Job searching is such a hassle. In fact, if you're already working and you're looking for a better position, you almost feel like you have to quit your job in order to search for a new one.
By the time you're done combing LinkedIn and other places for all the jobs out there, picking the ones you like, writing perfect personalized cover letters, sending a resume that highlights your fit for the particular job, and putting it all into their specialized HR software so they can file you away, you don't even want the job anymore.
There are five new job-hunting services out there that are designed to help make your job search a little easier, especially if you're trying to do it on the sly. In fact, some job apps are actually calling themselves "Tinder for Jobs."
Each one tries to eliminate one or more of those hassles of a traditional LinkedIn job search. They also have one more thing in common: They're trying to take the worst part out of the job search—the rejection.
Rejection is one of the worst things about the job search, especially for people without a job. You get all excited about a position you see advertised and think you are a perfect fit. You go through all the paperwork, the daydreaming, and the wishing and get yourself all geeked up for the job. Then you're rejected before you even get an interview. Or, worse yet, you never hear a peep, and you have no idea if they even read your resume.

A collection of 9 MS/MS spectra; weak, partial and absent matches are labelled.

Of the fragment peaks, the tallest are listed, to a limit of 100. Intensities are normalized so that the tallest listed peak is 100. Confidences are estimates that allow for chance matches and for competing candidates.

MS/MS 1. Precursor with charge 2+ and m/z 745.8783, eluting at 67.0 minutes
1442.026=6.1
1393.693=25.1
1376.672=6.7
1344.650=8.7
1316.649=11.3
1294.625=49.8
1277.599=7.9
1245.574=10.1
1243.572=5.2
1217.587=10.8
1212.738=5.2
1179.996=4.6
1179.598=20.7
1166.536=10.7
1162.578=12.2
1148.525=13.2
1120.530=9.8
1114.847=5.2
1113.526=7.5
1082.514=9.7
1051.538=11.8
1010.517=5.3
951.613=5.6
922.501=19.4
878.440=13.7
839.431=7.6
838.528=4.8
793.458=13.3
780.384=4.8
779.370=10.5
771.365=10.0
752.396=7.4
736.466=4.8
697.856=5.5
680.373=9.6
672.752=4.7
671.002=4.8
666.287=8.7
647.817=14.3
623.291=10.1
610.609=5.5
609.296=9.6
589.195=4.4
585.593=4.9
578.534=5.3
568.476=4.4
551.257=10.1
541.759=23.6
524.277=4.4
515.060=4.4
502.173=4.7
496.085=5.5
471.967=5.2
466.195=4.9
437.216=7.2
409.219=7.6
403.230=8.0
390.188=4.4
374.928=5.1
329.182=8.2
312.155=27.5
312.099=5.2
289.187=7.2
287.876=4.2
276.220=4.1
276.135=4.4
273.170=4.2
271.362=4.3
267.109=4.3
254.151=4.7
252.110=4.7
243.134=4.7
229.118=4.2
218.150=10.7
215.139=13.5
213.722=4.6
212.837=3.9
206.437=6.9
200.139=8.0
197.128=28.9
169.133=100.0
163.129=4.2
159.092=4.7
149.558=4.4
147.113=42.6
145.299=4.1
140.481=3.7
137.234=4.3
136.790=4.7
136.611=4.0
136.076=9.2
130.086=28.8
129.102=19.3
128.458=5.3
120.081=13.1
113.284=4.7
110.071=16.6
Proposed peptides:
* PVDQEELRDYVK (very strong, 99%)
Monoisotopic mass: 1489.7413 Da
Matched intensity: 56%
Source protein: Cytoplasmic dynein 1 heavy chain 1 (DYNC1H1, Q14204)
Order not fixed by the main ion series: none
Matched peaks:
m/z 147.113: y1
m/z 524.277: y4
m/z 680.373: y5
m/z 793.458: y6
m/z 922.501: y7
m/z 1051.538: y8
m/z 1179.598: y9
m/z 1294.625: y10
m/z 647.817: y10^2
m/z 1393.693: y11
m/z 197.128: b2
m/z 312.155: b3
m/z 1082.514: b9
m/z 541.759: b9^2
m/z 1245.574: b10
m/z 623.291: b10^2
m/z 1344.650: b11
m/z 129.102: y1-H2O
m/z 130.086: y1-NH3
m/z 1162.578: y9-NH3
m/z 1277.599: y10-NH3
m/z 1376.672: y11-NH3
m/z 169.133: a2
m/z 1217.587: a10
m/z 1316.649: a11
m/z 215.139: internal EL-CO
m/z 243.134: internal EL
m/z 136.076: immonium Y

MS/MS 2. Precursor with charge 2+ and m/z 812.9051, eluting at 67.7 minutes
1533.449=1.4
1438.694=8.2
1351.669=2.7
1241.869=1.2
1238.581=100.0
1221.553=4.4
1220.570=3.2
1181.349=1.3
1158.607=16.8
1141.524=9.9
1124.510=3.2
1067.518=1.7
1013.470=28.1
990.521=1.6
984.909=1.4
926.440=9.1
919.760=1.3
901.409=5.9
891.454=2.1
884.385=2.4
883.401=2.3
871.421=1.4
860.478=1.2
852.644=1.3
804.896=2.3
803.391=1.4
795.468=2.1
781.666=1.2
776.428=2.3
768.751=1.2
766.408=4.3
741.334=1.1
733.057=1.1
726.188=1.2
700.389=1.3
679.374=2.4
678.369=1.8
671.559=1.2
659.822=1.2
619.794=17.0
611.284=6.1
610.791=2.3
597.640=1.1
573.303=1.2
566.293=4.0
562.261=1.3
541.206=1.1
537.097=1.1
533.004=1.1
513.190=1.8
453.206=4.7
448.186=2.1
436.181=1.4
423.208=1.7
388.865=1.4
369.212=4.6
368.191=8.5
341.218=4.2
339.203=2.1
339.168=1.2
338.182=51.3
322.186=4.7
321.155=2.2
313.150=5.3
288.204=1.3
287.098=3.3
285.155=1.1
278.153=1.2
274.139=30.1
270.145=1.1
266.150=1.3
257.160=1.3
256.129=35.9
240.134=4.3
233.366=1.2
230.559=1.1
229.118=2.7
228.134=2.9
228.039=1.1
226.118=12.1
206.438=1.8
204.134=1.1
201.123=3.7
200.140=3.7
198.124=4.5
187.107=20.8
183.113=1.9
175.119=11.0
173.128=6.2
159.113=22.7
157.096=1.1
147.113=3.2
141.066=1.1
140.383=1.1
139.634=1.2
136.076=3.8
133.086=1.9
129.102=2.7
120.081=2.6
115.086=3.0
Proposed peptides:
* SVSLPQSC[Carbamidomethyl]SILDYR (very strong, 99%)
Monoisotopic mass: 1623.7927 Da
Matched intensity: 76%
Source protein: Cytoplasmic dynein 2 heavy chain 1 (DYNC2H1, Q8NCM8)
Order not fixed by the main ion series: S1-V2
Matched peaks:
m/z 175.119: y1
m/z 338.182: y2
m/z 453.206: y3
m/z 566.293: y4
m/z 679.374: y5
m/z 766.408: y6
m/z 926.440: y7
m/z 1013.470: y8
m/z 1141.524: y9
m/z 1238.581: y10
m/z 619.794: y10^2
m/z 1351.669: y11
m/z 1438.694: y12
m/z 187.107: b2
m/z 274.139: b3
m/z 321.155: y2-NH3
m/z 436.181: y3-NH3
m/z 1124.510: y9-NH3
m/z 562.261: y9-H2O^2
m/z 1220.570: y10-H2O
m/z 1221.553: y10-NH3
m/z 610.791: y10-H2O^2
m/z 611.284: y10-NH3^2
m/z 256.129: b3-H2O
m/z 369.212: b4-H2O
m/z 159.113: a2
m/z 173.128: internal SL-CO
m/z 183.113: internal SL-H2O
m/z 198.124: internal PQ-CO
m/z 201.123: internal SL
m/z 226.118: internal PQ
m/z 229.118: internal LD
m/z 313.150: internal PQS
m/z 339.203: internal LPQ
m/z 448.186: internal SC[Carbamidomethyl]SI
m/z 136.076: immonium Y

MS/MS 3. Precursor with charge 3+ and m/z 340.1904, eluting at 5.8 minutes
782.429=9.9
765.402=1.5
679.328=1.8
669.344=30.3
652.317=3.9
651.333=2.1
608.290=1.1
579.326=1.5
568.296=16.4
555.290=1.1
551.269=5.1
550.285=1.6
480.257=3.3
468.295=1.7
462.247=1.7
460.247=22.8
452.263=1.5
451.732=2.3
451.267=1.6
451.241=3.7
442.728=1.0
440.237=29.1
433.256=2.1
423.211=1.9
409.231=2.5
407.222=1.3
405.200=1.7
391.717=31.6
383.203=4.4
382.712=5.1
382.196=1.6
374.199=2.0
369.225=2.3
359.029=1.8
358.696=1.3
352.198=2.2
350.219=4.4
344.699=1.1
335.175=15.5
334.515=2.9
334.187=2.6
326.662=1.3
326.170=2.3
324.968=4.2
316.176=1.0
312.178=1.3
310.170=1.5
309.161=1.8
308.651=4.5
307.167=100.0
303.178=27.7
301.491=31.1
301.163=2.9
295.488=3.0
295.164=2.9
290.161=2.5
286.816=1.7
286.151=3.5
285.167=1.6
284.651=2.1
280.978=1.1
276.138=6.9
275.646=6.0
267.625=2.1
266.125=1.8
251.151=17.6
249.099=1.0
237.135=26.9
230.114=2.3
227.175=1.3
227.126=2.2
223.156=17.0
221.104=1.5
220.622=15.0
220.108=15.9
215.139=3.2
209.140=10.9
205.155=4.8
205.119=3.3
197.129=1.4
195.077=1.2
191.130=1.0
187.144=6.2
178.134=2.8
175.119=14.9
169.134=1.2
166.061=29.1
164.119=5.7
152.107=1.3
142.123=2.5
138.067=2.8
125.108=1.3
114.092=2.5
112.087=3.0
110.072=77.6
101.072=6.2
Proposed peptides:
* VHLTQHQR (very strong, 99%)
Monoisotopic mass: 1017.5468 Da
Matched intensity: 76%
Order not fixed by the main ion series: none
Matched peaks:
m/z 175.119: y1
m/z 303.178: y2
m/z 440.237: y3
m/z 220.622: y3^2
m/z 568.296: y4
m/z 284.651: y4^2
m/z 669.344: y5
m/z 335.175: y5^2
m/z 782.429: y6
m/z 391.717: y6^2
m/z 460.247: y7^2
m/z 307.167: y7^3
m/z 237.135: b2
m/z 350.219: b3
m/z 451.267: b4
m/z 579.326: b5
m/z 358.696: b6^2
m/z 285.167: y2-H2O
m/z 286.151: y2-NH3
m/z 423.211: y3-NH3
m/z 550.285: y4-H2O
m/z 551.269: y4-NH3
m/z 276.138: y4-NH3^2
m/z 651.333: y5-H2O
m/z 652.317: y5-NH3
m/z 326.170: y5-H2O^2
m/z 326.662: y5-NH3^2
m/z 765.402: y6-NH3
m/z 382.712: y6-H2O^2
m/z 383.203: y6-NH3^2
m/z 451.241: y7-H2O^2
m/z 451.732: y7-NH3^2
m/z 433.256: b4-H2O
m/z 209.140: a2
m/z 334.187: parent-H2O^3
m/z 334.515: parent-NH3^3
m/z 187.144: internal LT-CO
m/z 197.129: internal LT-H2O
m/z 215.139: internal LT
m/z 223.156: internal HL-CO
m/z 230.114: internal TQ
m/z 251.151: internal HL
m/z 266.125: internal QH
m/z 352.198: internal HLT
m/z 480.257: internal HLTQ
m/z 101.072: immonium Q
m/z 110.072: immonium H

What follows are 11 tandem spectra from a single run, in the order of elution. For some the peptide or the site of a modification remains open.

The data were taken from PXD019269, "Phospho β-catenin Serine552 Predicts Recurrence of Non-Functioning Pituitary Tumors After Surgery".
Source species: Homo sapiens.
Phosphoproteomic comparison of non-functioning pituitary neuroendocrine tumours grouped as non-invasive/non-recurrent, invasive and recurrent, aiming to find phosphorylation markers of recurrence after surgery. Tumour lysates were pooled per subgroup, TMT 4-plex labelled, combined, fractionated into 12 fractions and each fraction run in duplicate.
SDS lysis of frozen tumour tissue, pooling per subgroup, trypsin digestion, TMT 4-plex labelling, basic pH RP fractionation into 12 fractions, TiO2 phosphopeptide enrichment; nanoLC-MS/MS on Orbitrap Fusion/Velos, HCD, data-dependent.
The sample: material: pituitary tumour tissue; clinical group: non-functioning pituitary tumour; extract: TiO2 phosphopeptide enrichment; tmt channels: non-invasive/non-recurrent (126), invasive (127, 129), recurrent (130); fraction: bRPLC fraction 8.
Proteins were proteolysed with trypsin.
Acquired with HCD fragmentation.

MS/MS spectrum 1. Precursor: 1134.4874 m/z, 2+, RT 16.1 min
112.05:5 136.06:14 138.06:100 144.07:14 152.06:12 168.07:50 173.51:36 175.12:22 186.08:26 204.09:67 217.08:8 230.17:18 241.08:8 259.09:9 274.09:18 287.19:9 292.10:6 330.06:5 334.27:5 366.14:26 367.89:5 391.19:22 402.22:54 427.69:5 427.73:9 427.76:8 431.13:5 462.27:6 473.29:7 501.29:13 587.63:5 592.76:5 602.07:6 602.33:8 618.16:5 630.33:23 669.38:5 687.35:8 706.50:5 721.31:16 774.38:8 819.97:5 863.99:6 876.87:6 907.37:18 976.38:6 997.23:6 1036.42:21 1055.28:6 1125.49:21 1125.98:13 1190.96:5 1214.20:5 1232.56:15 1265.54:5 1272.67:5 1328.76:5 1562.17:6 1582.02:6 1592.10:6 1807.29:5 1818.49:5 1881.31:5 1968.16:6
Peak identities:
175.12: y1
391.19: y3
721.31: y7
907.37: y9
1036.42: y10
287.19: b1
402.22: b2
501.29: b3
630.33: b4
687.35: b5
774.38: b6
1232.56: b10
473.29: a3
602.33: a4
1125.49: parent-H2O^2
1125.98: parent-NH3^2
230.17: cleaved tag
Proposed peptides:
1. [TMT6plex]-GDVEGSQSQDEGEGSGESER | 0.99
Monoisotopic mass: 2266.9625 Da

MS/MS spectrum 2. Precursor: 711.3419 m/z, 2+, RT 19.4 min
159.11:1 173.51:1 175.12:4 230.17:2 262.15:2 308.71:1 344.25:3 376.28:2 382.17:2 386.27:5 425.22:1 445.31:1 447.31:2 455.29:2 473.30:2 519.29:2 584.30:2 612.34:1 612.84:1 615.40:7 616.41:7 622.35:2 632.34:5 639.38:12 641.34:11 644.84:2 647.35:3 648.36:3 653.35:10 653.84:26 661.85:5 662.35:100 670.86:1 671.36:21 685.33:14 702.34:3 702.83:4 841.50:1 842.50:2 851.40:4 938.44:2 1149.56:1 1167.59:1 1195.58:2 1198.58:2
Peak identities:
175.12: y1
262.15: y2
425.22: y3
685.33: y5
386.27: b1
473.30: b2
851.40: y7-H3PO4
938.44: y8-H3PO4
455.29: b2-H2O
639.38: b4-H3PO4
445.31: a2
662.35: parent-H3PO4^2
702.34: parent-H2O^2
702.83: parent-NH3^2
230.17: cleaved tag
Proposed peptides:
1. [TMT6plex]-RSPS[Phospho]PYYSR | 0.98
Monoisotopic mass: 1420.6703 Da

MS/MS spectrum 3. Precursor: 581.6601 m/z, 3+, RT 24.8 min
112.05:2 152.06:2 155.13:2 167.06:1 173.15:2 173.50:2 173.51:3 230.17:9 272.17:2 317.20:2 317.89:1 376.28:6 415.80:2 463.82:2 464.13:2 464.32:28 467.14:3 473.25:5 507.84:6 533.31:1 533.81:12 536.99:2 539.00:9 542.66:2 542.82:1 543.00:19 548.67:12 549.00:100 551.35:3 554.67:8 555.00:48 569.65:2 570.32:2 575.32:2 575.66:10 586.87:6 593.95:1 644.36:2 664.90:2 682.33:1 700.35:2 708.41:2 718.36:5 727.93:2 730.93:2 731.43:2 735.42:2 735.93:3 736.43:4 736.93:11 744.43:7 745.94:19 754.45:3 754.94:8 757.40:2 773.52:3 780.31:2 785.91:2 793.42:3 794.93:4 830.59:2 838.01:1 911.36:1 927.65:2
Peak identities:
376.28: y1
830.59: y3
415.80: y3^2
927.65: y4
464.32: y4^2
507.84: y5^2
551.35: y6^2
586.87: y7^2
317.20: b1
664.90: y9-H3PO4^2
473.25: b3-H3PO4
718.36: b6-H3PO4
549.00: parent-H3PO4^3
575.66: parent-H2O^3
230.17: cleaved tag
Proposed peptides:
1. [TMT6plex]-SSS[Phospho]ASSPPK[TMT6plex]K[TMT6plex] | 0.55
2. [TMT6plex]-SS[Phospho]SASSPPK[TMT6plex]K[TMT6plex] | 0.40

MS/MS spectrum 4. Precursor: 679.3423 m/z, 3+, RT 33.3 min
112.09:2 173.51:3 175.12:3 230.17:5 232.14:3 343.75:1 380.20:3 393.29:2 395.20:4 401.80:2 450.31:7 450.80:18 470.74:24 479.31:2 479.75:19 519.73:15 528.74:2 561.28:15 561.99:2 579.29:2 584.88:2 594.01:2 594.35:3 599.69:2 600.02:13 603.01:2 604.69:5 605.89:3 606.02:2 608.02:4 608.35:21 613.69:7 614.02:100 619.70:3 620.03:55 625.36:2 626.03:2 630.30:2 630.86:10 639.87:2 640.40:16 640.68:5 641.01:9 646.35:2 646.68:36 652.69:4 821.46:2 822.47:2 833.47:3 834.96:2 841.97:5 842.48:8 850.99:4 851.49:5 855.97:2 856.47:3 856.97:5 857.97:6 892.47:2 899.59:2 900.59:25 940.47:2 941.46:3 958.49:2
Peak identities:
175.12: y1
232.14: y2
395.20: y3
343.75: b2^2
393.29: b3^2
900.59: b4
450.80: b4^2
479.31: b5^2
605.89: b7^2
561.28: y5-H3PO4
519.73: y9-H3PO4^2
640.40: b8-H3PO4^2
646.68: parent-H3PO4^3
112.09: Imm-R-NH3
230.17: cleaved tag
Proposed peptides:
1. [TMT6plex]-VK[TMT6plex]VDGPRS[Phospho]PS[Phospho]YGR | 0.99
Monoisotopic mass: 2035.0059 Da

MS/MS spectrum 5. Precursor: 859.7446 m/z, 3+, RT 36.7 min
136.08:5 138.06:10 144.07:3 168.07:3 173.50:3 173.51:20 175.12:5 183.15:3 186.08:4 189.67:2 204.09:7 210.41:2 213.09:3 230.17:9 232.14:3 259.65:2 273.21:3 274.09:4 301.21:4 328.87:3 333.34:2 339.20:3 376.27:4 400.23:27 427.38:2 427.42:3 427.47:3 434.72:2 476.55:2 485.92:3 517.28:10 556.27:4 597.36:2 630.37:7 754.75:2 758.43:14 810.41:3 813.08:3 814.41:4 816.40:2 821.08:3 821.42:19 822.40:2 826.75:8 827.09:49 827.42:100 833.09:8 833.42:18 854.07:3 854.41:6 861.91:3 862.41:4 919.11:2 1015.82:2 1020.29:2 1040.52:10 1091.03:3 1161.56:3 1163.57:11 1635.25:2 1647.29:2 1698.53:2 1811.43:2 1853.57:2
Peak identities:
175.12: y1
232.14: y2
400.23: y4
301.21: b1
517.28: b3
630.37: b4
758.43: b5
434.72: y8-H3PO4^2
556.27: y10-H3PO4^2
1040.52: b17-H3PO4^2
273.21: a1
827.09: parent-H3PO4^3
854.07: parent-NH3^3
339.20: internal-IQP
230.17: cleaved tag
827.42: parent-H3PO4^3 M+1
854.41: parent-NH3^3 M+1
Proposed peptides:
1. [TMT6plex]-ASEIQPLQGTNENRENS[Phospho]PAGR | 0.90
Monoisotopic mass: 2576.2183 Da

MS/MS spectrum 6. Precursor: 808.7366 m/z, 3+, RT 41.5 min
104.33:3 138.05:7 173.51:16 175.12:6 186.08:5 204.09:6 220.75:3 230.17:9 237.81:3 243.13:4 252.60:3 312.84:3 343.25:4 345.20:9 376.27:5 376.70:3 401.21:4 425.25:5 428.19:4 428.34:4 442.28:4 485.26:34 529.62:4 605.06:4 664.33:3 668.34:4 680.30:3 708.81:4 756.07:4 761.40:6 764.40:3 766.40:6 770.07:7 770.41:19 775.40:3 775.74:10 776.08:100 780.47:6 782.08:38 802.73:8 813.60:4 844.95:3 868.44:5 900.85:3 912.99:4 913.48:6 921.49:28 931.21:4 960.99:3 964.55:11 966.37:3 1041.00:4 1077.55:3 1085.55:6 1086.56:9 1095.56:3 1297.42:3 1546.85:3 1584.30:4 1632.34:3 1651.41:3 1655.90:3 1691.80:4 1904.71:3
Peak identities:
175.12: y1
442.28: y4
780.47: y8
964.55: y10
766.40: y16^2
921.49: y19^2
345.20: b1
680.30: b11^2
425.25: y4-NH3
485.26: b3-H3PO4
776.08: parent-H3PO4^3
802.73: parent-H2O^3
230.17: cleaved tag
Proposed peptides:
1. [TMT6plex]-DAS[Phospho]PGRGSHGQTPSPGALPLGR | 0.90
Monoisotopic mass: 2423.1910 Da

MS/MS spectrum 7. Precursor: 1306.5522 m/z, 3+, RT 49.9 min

The latest trend in job search is almost like a casual date for coffee. You don't have to get really dressed up. You don't work that hard at it. And, if you hit it off, then you go through the real thing. If you don't, no hard feelings and you move on. In some cases, it is more like speed dating: 30 seconds of chat to see whether or not there's a connection.
That's where the Tinder for jobs idea comes in. Tinder is a casual dating app. You look through profiles of potential dates near you. You swipe an arrow if you are interested. Other people are doing the same thing. If you both say you are interested, bam! You get contact info, and you can go on a date.
Some of these job hunting sites are a little more subtle or in-depth than Tinder, but every one of them is trying to do basically the same thing: Eliminate the barriers between the employee and the recruiter.
For the most part, I think that's a good thing, though I wonder if a casual hook-up is the best way to start a job relationship. If all I need to do is swipe right to demonstrate interest in a job, how interested am I really? As a manager, how much can I get to know about an employee from what is essentially a dating profile?
Granted, that's what the interview process is for. But, by taking out those crucial early steps, you might find you make it to the altar with an employee you don't really know as well as you think you do, and end up hiring one who isn't really as committed to the relationship as you think. In fact, someone might be swiping right again the first day on the new job.
Check out these five relatively new job services and see what you think. Then tell us in the comments section below how you landed your last job, and whether you'd use these services for your next one.David has been writing on business and technology for over 10 years and was most recently Managing Editor at Enterpriseefficiency.com. Before that he was an Assistant Editor at MIT Sloan Management Review, where he covered a wide range of business topics including IT, ... View Full Bio